What you eat is key to staying strong while you train, says Jodi Thirtyacre, captain of the Kaiser Permanente Half Marathon and 5K teams.
“When I’m training, I’m really not very strict about diet. I don’t have a lot of time to cook special meals and I’ve got a family,” says Thirtyacre. “I’m not going to make myself something different when I barely have time to feed them!”
The main change she makes to her diet, Thirtyacre says, is to eat more vegetables and less red meat. “I’m not a vegetarian, and who doesn’t like an occasional big juicy piece of steak? But I find meat, especially beef, very difficult to digest. I like to feel light, not heavy, and if I eat red meat I’ll feel it the next day.”
So when training, I stick to fish or chicken, and eat mostly vegetarian lunches. You don’t have to love vegetables, just work them in as best you can. Soups are a great way to sneak in vegetables. Bean soups, noodle soups, I make a lot of both. Nuts and legumes are great sources of protein to replace meat.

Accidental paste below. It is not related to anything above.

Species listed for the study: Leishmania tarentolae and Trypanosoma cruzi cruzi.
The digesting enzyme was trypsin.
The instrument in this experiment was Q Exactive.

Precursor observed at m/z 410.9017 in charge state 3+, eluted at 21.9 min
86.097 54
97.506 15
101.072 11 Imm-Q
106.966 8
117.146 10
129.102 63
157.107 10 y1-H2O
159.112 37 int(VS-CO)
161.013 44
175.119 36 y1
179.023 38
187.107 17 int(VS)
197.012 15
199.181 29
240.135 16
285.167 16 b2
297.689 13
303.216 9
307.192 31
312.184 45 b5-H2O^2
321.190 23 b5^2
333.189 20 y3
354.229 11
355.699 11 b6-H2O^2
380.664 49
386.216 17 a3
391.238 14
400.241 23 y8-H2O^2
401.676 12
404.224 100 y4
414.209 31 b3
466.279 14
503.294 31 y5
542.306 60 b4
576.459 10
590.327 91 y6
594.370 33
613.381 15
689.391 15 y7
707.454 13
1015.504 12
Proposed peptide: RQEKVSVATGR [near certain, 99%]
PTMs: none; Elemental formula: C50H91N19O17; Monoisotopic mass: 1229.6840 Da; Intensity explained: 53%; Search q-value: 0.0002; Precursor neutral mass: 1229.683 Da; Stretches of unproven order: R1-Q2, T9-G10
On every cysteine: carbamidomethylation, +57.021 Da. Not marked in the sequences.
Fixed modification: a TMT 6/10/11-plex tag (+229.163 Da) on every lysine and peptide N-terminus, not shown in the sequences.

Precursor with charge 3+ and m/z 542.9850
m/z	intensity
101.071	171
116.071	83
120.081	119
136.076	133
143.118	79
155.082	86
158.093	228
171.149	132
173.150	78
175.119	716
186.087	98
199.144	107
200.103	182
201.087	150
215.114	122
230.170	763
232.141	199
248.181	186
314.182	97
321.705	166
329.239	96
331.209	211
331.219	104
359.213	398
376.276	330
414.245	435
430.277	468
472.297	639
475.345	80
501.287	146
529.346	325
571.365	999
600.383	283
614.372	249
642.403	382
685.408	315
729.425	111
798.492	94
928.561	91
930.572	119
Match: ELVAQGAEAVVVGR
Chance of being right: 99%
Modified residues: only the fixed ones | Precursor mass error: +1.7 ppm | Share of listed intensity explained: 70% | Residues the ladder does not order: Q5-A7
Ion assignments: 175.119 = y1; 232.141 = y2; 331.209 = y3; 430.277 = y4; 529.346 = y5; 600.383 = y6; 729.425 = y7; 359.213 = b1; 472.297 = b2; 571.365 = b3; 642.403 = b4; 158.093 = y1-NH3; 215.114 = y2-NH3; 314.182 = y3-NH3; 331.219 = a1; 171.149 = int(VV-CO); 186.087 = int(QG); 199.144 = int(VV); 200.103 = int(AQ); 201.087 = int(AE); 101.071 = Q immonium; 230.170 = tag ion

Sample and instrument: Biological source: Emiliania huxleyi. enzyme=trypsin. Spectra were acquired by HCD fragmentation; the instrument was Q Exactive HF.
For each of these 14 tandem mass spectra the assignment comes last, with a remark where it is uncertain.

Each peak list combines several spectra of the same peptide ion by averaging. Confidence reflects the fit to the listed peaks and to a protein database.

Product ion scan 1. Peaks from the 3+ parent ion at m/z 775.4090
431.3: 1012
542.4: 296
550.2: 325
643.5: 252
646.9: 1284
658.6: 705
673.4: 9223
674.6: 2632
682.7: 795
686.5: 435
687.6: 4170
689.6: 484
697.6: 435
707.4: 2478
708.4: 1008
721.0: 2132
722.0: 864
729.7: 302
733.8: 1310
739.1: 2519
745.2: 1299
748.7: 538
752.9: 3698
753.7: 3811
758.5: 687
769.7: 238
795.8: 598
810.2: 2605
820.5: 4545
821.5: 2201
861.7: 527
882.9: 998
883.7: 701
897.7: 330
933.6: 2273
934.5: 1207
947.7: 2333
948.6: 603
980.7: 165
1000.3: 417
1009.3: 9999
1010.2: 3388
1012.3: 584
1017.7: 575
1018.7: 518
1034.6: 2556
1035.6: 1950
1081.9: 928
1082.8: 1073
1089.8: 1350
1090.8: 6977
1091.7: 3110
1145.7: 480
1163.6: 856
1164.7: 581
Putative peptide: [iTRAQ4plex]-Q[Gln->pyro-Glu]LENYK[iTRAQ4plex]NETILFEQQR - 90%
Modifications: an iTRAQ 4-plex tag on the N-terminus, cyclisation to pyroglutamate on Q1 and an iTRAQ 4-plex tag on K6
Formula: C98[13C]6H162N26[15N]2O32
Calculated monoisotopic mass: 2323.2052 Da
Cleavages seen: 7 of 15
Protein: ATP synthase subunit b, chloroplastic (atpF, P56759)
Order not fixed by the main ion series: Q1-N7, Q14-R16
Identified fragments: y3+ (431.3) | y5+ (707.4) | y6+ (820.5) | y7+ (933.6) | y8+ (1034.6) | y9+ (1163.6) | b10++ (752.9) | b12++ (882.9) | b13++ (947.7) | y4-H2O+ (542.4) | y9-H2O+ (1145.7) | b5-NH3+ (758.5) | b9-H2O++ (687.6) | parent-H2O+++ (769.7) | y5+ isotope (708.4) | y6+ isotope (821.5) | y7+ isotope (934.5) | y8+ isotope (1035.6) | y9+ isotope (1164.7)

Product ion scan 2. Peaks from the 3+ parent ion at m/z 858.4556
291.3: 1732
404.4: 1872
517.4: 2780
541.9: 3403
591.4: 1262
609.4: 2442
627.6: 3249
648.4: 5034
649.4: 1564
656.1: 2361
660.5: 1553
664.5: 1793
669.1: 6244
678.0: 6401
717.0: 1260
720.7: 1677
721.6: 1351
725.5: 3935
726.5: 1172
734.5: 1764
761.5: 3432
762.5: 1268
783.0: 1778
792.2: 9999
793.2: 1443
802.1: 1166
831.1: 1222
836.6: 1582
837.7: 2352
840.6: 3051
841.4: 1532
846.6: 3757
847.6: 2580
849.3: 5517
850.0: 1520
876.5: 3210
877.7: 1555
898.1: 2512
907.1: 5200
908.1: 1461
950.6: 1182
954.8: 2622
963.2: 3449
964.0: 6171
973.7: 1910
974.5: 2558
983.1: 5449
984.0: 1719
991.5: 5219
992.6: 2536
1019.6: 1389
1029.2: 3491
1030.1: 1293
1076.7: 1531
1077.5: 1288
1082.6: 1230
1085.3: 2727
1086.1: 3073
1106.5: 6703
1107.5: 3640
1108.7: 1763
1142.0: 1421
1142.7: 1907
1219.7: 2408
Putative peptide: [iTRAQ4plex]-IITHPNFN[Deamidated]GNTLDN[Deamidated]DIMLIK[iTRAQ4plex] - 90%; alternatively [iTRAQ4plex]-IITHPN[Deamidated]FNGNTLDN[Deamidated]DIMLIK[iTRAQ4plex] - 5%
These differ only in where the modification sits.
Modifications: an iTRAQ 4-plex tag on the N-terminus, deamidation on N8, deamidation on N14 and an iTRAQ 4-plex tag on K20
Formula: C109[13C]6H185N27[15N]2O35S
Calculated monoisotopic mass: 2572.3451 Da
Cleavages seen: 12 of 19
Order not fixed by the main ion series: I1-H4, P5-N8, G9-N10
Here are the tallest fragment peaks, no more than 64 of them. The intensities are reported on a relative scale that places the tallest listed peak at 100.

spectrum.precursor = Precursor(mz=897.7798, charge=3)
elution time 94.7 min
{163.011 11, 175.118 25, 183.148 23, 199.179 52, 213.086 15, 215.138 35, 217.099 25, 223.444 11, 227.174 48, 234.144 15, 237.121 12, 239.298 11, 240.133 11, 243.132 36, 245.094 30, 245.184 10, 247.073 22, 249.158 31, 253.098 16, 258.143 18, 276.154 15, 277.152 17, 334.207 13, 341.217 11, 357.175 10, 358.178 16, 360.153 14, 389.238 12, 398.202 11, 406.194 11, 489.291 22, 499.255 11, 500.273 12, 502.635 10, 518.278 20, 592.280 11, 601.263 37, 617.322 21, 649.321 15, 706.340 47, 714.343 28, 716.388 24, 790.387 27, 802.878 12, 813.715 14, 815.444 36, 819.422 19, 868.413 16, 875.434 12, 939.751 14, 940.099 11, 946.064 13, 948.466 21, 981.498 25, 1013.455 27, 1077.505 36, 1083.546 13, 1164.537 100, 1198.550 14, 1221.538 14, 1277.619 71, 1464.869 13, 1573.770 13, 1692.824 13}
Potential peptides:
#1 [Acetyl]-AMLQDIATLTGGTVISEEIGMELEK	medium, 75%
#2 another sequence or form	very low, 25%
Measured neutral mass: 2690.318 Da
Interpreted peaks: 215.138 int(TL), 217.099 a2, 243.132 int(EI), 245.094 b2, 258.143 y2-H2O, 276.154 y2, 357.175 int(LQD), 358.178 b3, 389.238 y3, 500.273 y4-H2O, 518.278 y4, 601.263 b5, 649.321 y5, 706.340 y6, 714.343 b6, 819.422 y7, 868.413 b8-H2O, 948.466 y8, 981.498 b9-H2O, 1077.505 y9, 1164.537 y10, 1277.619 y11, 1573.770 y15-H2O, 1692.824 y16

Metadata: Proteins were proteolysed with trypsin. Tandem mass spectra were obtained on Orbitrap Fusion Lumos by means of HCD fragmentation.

Before a training run, I’m careful not to slow myself down. I never eat eggs and go for a run, or a turkey sandwich before a run — you’re going to feel it. If I’m running after work, lunch will be soup or a salad, something that won’t drag me down. Luckily where I work in San Francisco there are a lot of healthy eateries, so it’s quite easy to eat light even when you’re just grabbing a fast lunch.
Carbs and sugar are my biggest issue. I love carbs , which is a blessing as well as a curse! I try to cut out as much sugar as I can. I like to feel lean and sometimes sugar alters your state a little bit when you’re running. But sugar does have its place; sometimes you need that boost when your energy is flagging.
During the seven to eight weeks before the race, though, I do try to cut out processed sugar in order to keep my blood sugar more balanced. Fruit is sugar, so that’s the sugar that I eat.